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Reporters on the Job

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Mexicans in Tijuana, Mexico, participate with Americans in a yoga class that is bisected by the US-Mexican border fence. The event was organized by a group that promotes cross-border understanding.

Guillermo Arias/AP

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Making Connections: Often, the hardest part of reporting a story is finding key people involved. Sara Miller Llana went to Apatzingán, Mexico, armed with the knowledge that the city had the highest number of allegations of human rights violations in the state (see story). "I hoped that the human rights commission could connect me to people who had filed complaints," she says.

Her timing couldn't have been better. The state president of the commission happened to be in the city, but in order to interview him, she had to join his whirlwind visit of the area.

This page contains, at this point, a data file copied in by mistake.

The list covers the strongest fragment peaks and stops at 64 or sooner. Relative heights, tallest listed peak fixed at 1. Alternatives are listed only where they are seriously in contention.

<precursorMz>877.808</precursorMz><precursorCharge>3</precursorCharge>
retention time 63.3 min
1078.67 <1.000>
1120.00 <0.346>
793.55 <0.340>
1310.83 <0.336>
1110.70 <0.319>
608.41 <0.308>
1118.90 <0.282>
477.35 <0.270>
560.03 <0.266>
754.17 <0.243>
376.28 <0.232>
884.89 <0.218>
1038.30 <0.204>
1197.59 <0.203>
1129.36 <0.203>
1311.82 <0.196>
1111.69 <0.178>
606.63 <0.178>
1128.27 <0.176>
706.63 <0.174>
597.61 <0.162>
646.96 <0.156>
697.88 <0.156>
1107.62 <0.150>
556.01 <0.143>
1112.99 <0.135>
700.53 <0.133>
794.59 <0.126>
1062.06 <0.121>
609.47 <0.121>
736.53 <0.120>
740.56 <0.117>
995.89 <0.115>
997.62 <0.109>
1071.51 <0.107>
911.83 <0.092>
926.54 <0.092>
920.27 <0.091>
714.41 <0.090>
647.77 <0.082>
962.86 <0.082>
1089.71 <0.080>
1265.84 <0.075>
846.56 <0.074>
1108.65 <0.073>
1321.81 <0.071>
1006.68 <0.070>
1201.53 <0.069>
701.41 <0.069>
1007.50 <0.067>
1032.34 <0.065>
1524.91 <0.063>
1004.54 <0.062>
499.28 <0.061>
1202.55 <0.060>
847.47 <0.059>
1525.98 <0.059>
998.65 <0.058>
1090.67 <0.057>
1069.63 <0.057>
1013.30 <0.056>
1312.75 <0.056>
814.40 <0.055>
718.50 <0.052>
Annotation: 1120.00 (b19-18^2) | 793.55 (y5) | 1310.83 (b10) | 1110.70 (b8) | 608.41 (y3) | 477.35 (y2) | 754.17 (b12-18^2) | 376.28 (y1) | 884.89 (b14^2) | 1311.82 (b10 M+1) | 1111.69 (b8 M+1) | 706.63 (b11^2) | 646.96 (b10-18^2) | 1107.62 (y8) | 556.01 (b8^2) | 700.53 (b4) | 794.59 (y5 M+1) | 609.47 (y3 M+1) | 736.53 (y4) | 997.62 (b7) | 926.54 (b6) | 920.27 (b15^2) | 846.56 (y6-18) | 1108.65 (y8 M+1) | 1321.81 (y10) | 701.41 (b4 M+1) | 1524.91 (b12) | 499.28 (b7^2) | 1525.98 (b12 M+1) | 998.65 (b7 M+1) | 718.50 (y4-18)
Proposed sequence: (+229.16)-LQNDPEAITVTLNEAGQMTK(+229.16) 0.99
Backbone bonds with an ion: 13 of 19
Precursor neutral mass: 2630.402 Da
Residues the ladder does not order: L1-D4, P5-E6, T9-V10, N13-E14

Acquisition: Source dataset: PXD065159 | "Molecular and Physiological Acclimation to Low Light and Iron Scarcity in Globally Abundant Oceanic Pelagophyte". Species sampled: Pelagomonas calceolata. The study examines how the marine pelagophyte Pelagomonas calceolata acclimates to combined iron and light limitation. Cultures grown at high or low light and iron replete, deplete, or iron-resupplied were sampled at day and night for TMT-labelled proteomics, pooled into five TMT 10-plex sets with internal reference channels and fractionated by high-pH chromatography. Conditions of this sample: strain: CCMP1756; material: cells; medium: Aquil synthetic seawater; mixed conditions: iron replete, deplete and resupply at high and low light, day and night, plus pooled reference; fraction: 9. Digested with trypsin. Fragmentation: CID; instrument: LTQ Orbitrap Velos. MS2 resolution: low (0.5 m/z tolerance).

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His tour of local hospitals was unrelated to her story, and she was getting worried. "I was starting to think I was never going to get my story done, when the commission called one of the representatives I was with and said, 'Someone just came in to file a complaint.' The timing was really amazing."

Even the hospital tour proved valuable. "It did help me write the story because it gave me a true cross-section of the problems in Apatzingán.

David Clark Scott

World editor